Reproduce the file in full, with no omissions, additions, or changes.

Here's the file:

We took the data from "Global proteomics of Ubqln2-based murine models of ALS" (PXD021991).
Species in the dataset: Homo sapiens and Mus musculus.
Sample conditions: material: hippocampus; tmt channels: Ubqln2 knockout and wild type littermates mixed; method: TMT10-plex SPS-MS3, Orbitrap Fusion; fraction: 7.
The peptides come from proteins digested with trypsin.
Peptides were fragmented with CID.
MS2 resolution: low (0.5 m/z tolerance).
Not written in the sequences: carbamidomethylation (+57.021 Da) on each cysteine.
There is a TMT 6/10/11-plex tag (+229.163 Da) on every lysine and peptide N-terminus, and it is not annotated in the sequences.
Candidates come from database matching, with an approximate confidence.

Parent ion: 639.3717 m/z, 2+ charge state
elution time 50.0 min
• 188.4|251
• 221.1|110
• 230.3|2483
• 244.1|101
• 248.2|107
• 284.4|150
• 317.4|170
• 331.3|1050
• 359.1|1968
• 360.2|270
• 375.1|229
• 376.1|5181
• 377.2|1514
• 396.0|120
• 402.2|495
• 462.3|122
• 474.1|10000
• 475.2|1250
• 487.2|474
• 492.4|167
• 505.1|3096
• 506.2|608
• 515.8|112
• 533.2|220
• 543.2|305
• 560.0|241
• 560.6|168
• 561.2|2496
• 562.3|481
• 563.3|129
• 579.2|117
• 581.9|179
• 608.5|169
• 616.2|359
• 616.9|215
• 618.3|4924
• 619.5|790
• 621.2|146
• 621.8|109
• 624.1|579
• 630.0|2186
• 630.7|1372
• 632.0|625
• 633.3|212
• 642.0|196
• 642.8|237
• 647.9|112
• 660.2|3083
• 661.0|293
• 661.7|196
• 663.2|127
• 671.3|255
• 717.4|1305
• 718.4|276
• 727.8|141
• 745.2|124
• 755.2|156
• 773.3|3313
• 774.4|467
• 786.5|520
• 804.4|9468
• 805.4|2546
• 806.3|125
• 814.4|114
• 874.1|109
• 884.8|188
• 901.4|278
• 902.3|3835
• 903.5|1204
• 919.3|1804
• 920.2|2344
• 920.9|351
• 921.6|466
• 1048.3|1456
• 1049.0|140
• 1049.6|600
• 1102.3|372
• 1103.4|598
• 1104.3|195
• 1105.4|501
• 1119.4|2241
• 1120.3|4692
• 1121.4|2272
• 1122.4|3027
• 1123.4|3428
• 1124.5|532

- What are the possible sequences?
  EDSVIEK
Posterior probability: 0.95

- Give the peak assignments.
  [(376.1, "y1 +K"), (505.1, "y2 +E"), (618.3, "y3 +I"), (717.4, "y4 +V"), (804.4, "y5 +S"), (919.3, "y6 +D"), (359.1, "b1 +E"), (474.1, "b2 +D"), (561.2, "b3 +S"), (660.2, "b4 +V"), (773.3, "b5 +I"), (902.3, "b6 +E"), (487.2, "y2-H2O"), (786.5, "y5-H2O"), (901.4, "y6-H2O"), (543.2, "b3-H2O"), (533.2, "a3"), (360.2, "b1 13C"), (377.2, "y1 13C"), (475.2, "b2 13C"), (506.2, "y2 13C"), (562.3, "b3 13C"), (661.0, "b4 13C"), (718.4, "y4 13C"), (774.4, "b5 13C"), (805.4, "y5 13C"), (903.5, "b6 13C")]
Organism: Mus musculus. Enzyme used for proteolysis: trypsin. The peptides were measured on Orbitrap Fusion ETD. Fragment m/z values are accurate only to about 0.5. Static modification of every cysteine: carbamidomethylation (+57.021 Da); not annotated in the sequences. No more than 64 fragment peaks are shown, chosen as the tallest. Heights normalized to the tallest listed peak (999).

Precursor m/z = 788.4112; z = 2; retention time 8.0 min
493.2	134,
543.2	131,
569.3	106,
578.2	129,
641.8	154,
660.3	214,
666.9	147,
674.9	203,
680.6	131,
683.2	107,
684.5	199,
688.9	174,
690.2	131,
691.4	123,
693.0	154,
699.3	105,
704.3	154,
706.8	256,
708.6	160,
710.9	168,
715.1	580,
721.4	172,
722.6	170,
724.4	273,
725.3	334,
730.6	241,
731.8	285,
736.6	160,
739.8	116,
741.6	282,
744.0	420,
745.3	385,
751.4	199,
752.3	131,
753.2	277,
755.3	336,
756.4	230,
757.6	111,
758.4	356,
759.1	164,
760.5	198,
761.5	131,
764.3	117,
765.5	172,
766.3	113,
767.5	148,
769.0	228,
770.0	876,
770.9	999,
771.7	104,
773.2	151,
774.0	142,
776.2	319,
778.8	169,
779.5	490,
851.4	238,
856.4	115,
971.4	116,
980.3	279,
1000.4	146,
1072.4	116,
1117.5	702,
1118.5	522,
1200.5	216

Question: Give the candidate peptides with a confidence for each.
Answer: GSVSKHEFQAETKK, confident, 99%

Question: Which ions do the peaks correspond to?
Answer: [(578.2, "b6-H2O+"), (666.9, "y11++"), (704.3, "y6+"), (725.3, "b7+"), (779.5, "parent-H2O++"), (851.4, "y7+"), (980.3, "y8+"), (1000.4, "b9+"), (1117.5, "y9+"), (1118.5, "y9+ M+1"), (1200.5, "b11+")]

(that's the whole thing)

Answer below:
We took the data from "Global proteomics of Ubqln2-based murine models of ALS" (PXD021991).
Species in the dataset: Homo sapiens and Mus musculus.
Sample conditions: material: hippocampus; tmt channels: Ubqln2 knockout and wild type littermates mixed; method: TMT10-plex SPS-MS3, Orbitrap Fusion; fraction: 7.
The peptides come from proteins digested with trypsin.
Peptides were fragmented with CID.
MS2 resolution: low (0.5 m/z tolerance).
Not written in the sequences: carbamidomethylation (+57.021 Da) on each cysteine.
There is a TMT 6/10/11-plex tag (+229.163 Da) on every lysine and peptide N-terminus, and it is not annotated in the sequences.
Candidates come from database matching, with an approximate confidence.

Parent ion: 639.3717 m/z, 2+ charge state
elution time 50.0 min
• 188.4|251
• 221.1|110
• 230.3|2483
• 244.1|101
• 248.2|107
• 284.4|150
• 317.4|170
• 331.3|1050
• 359.1|1968
• 360.2|270
• 375.1|229
• 376.1|5181
• 377.2|1514
• 396.0|120
• 402.2|495
• 462.3|122
• 474.1|10000
• 475.2|1250
• 487.2|474
• 492.4|167
• 505.1|3096
• 506.2|608
• 515.8|112
• 533.2|220
• 543.2|305
• 560.0|241
• 560.6|168
• 561.2|2496
• 562.3|481
• 563.3|129
• 579.2|117
• 581.9|179
• 608.5|169
• 616.2|359
• 616.9|215
• 618.3|4924
• 619.5|790
• 621.2|146
• 621.8|109
• 624.1|579
• 630.0|2186
• 630.7|1372
• 632.0|625
• 633.3|212
• 642.0|196
• 642.8|237
• 647.9|112
• 660.2|3083
• 661.0|293
• 661.7|196
• 663.2|127
• 671.3|255
• 717.4|1305
• 718.4|276
• 727.8|141
• 745.2|124
• 755.2|156
• 773.3|3313
• 774.4|467
• 786.5|520
• 804.4|9468
• 805.4|2546
• 806.3|125
• 814.4|114
• 874.1|109
• 884.8|188
• 901.4|278
• 902.3|3835
• 903.5|1204
• 919.3|1804
• 920.2|2344
• 920.9|351
• 921.6|466
• 1048.3|1456
• 1049.0|140
• 1049.6|600
• 1102.3|372
• 1103.4|598
• 1104.3|195
• 1105.4|501
• 1119.4|2241
• 1120.3|4692
• 1121.4|2272
• 1122.4|3027
• 1123.4|3428
• 1124.5|532

- What are the possible sequences?
  EDSVIEK
Posterior probability: 0.95

- Give the peak assignments.
  [(376.1, "y1 +K"), (505.1, "y2 +E"), (618.3, "y3 +I"), (717.4, "y4 +V"), (804.4, "y5 +S"), (919.3, "y6 +D"), (359.1, "b1 +E"), (474.1, "b2 +D"), (561.2, "b3 +S"), (660.2, "b4 +V"), (773.3, "b5 +I"), (902.3, "b6 +E"), (487.2, "y2-H2O"), (786.5, "y5-H2O"), (901.4, "y6-H2O"), (543.2, "b3-H2O"), (533.2, "a3"), (360.2, "b1 13C"), (377.2, "y1 13C"), (475.2, "b2 13C"), (506.2, "y2 13C"), (562.3, "b3 13C"), (661.0, "b4 13C"), (718.4, "y4 13C"), (774.4, "b5 13C"), (805.4, "y5 13C"), (903.5, "b6 13C")]
Organism: Mus musculus. Enzyme used for proteolysis: trypsin. The peptides were measured on Orbitrap Fusion ETD. Fragment m/z values are accurate only to about 0.5. Static modification of every cysteine: carbamidomethylation (+57.021 Da); not annotated in the sequences. No more than 64 fragment peaks are shown, chosen as the tallest. Heights normalized to the tallest listed peak (999).

Precursor m/z = 788.4112; z = 2; retention time 8.0 min
493.2	134,
543.2	131,
569.3	106,
578.2	129,
641.8	154,
660.3	214,
666.9	147,
674.9	203,
680.6	131,
683.2	107,
684.5	199,
688.9	174,
690.2	131,
691.4	123,
693.0	154,
699.3	105,
704.3	154,
706.8	256,
708.6	160,
710.9	168,
715.1	580,
721.4	172,
722.6	170,
724.4	273,
725.3	334,
730.6	241,
731.8	285,
736.6	160,
739.8	116,
741.6	282,
744.0	420,
745.3	385,
751.4	199,
752.3	131,
753.2	277,
755.3	336,
756.4	230,
757.6	111,
758.4	356,
759.1	164,
760.5	198,
761.5	131,
764.3	117,
765.5	172,
766.3	113,
767.5	148,
769.0	228,
770.0	876,
770.9	999,
771.7	104,
773.2	151,
774.0	142,
776.2	319,
778.8	169,
779.5	490,
851.4	238,
856.4	115,
971.4	116,
980.3	279,
1000.4	146,
1072.4	116,
1117.5	702,
1118.5	522,
1200.5	216

Question: Give the candidate peptides with a confidence for each.
Answer: GSVSKHEFQAETKK, confident, 99%

Question: Which ions do the peaks correspond to?
Answer: [(578.2, "b6-H2O+"), (666.9, "y11++"), (704.3, "y6+"), (725.3, "b7+"), (779.5, "parent-H2O++"), (851.4, "y7+"), (980.3, "y8+"), (1000.4, "b9+"), (1117.5, "y9+"), (1118.5, "y9+ M+1"), (1200.5, "b11+")]